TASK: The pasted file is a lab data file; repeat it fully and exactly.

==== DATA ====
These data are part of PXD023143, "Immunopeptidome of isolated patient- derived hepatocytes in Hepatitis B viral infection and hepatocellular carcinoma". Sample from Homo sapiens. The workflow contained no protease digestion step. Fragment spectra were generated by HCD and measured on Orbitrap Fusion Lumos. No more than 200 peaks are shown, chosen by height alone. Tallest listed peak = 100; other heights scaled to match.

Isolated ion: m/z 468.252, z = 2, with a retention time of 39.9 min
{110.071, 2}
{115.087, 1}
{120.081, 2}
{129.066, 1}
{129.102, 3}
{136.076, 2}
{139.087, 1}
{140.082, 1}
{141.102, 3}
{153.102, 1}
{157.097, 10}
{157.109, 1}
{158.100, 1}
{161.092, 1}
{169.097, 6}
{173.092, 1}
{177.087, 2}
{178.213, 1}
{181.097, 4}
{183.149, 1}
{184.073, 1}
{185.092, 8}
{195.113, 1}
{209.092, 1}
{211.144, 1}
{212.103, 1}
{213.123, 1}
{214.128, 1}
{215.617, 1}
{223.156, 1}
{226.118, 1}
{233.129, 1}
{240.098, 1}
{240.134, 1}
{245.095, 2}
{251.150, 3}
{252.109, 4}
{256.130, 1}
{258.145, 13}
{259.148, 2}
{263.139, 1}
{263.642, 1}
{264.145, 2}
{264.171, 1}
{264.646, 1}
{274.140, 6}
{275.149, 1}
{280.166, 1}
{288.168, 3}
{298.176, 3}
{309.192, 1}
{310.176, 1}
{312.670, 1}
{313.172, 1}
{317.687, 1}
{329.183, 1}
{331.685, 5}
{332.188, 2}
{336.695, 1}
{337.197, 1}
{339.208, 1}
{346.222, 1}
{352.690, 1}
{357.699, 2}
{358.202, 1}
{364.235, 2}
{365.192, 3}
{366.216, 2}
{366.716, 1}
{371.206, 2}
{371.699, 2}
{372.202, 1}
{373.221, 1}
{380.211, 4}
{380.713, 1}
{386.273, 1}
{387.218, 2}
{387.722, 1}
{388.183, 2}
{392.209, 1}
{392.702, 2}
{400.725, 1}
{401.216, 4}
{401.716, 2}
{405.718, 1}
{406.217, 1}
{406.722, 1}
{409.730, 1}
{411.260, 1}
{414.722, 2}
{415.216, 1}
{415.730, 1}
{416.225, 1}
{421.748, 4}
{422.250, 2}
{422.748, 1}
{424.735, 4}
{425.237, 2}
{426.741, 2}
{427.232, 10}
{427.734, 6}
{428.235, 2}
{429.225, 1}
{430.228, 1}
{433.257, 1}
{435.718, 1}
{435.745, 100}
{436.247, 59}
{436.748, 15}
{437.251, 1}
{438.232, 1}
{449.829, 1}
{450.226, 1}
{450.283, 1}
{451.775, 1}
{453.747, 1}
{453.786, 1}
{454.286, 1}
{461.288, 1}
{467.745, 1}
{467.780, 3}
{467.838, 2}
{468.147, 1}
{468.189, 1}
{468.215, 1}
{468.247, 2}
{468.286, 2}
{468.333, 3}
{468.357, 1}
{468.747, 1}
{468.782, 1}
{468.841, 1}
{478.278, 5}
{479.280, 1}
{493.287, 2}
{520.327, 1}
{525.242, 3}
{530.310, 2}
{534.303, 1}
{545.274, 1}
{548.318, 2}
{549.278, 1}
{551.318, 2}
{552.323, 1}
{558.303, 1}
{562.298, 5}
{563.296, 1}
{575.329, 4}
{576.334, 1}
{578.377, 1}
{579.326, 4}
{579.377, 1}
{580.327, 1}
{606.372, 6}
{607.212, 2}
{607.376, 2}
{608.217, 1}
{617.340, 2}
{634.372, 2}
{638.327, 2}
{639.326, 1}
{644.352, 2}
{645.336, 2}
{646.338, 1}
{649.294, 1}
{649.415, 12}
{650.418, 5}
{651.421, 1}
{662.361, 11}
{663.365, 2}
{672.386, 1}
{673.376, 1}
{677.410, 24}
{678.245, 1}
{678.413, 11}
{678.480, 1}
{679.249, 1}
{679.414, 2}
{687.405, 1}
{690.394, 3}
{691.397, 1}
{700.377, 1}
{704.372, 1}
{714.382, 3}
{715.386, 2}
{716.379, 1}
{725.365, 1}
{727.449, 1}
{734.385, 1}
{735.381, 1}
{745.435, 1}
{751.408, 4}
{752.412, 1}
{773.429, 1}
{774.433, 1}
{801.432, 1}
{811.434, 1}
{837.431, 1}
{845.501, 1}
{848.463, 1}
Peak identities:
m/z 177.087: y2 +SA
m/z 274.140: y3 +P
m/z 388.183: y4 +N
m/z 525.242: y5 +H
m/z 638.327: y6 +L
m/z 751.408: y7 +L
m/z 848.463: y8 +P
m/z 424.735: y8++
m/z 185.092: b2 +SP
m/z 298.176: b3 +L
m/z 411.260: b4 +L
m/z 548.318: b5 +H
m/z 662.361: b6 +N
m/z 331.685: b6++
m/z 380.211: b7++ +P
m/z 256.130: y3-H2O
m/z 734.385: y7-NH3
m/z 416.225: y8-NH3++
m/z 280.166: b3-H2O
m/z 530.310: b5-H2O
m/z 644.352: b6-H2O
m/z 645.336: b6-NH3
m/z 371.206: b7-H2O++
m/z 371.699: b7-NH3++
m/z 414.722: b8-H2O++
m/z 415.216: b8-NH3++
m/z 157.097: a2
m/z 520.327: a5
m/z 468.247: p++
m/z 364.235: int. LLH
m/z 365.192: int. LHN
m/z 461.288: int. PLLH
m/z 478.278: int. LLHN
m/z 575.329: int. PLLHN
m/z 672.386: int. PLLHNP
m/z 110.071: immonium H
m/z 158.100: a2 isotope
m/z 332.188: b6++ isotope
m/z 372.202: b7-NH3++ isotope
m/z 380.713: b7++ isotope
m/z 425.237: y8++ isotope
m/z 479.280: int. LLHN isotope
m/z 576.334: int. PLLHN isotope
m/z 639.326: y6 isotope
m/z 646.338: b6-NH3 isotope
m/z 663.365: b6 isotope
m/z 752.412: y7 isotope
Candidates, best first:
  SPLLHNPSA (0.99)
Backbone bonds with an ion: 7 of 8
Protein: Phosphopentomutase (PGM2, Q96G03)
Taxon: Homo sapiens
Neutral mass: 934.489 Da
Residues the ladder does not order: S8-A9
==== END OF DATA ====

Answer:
These data are part of PXD023143, "Immunopeptidome of isolated patient- derived hepatocytes in Hepatitis B viral infection and hepatocellular carcinoma". Sample from Homo sapiens. The workflow contained no protease digestion step. Fragment spectra were generated by HCD and measured on Orbitrap Fusion Lumos. No more than 200 peaks are shown, chosen by height alone. Tallest listed peak = 100; other heights scaled to match.

Isolated ion: m/z 468.252, z = 2, with a retention time of 39.9 min
{110.071, 2}
{115.087, 1}
{120.081, 2}
{129.066, 1}
{129.102, 3}
{136.076, 2}
{139.087, 1}
{140.082, 1}
{141.102, 3}
{153.102, 1}
{157.097, 10}
{157.109, 1}
{158.100, 1}
{161.092, 1}
{169.097, 6}
{173.092, 1}
{177.087, 2}
{178.213, 1}
{181.097, 4}
{183.149, 1}
{184.073, 1}
{185.092, 8}
{195.113, 1}
{209.092, 1}
{211.144, 1}
{212.103, 1}
{213.123, 1}
{214.128, 1}
{215.617, 1}
{223.156, 1}
{226.118, 1}
{233.129, 1}
{240.098, 1}
{240.134, 1}
{245.095, 2}
{251.150, 3}
{252.109, 4}
{256.130, 1}
{258.145, 13}
{259.148, 2}
{263.139, 1}
{263.642, 1}
{264.145, 2}
{264.171, 1}
{264.646, 1}
{274.140, 6}
{275.149, 1}
{280.166, 1}
{288.168, 3}
{298.176, 3}
{309.192, 1}
{310.176, 1}
{312.670, 1}
{313.172, 1}
{317.687, 1}
{329.183, 1}
{331.685, 5}
{332.188, 2}
{336.695, 1}
{337.197, 1}
{339.208, 1}
{346.222, 1}
{352.690, 1}
{357.699, 2}
{358.202, 1}
{364.235, 2}
{365.192, 3}
{366.216, 2}
{366.716, 1}
{371.206, 2}
{371.699, 2}
{372.202, 1}
{373.221, 1}
{380.211, 4}
{380.713, 1}
{386.273, 1}
{387.218, 2}
{387.722, 1}
{388.183, 2}
{392.209, 1}
{392.702, 2}
{400.725, 1}
{401.216, 4}
{401.716, 2}
{405.718, 1}
{406.217, 1}
{406.722, 1}
{409.730, 1}
{411.260, 1}
{414.722, 2}
{415.216, 1}
{415.730, 1}
{416.225, 1}
{421.748, 4}
{422.250, 2}
{422.748, 1}
{424.735, 4}
{425.237, 2}
{426.741, 2}
{427.232, 10}
{427.734, 6}
{428.235, 2}
{429.225, 1}
{430.228, 1}
{433.257, 1}
{435.718, 1}
{435.745, 100}
{436.247, 59}
{436.748, 15}
{437.251, 1}
{438.232, 1}
{449.829, 1}
{450.226, 1}
{450.283, 1}
{451.775, 1}
{453.747, 1}
{453.786, 1}
{454.286, 1}
{461.288, 1}
{467.745, 1}
{467.780, 3}
{467.838, 2}
{468.147, 1}
{468.189, 1}
{468.215, 1}
{468.247, 2}
{468.286, 2}
{468.333, 3}
{468.357, 1}
{468.747, 1}
{468.782, 1}
{468.841, 1}
{478.278, 5}
{479.280, 1}
{493.287, 2}
{520.327, 1}
{525.242, 3}
{530.310, 2}
{534.303, 1}
{545.274, 1}
{548.318, 2}
{549.278, 1}
{551.318, 2}
{552.323, 1}
{558.303, 1}
{562.298, 5}
{563.296, 1}
{575.329, 4}
{576.334, 1}
{578.377, 1}
{579.326, 4}
{579.377, 1}
{580.327, 1}
{606.372, 6}
{607.212, 2}
{607.376, 2}
{608.217, 1}
{617.340, 2}
{634.372, 2}
{638.327, 2}
{639.326, 1}
{644.352, 2}
{645.336, 2}
{646.338, 1}
{649.294, 1}
{649.415, 12}
{650.418, 5}
{651.421, 1}
{662.361, 11}
{663.365, 2}
{672.386, 1}
{673.376, 1}
{677.410, 24}
{678.245, 1}
{678.413, 11}
{678.480, 1}
{679.249, 1}
{679.414, 2}
{687.405, 1}
{690.394, 3}
{691.397, 1}
{700.377, 1}
{704.372, 1}
{714.382, 3}
{715.386, 2}
{716.379, 1}
{725.365, 1}
{727.449, 1}
{734.385, 1}
{735.381, 1}
{745.435, 1}
{751.408, 4}
{752.412, 1}
{773.429, 1}
{774.433, 1}
{801.432, 1}
{811.434, 1}
{837.431, 1}
{845.501, 1}
{848.463, 1}
Peak identities:
m/z 177.087: y2 +SA
m/z 274.140: y3 +P
m/z 388.183: y4 +N
m/z 525.242: y5 +H
m/z 638.327: y6 +L
m/z 751.408: y7 +L
m/z 848.463: y8 +P
m/z 424.735: y8++
m/z 185.092: b2 +SP
m/z 298.176: b3 +L
m/z 411.260: b4 +L
m/z 548.318: b5 +H
m/z 662.361: b6 +N
m/z 331.685: b6++
m/z 380.211: b7++ +P
m/z 256.130: y3-H2O
m/z 734.385: y7-NH3
m/z 416.225: y8-NH3++
m/z 280.166: b3-H2O
m/z 530.310: b5-H2O
m/z 644.352: b6-H2O
m/z 645.336: b6-NH3
m/z 371.206: b7-H2O++
m/z 371.699: b7-NH3++
m/z 414.722: b8-H2O++
m/z 415.216: b8-NH3++
m/z 157.097: a2
m/z 520.327: a5
m/z 468.247: p++
m/z 364.235: int. LLH
m/z 365.192: int. LHN
m/z 461.288: int. PLLH
m/z 478.278: int. LLHN
m/z 575.329: int. PLLHN
m/z 672.386: int. PLLHNP
m/z 110.071: immonium H
m/z 158.100: a2 isotope
m/z 332.188: b6++ isotope
m/z 372.202: b7-NH3++ isotope
m/z 380.713: b7++ isotope
m/z 425.237: y8++ isotope
m/z 479.280: int. LLHN isotope
m/z 576.334: int. PLLHN isotope
m/z 639.326: y6 isotope
m/z 646.338: b6-NH3 isotope
m/z 663.365: b6 isotope
m/z 752.412: y7 isotope
Candidates, best first:
  SPLLHNPSA (0.99)
Backbone bonds with an ion: 7 of 8
Protein: Phosphopentomutase (PGM2, Q96G03)
Taxon: Homo sapiens
Neutral mass: 934.489 Da
Residues the ladder does not order: S8-A9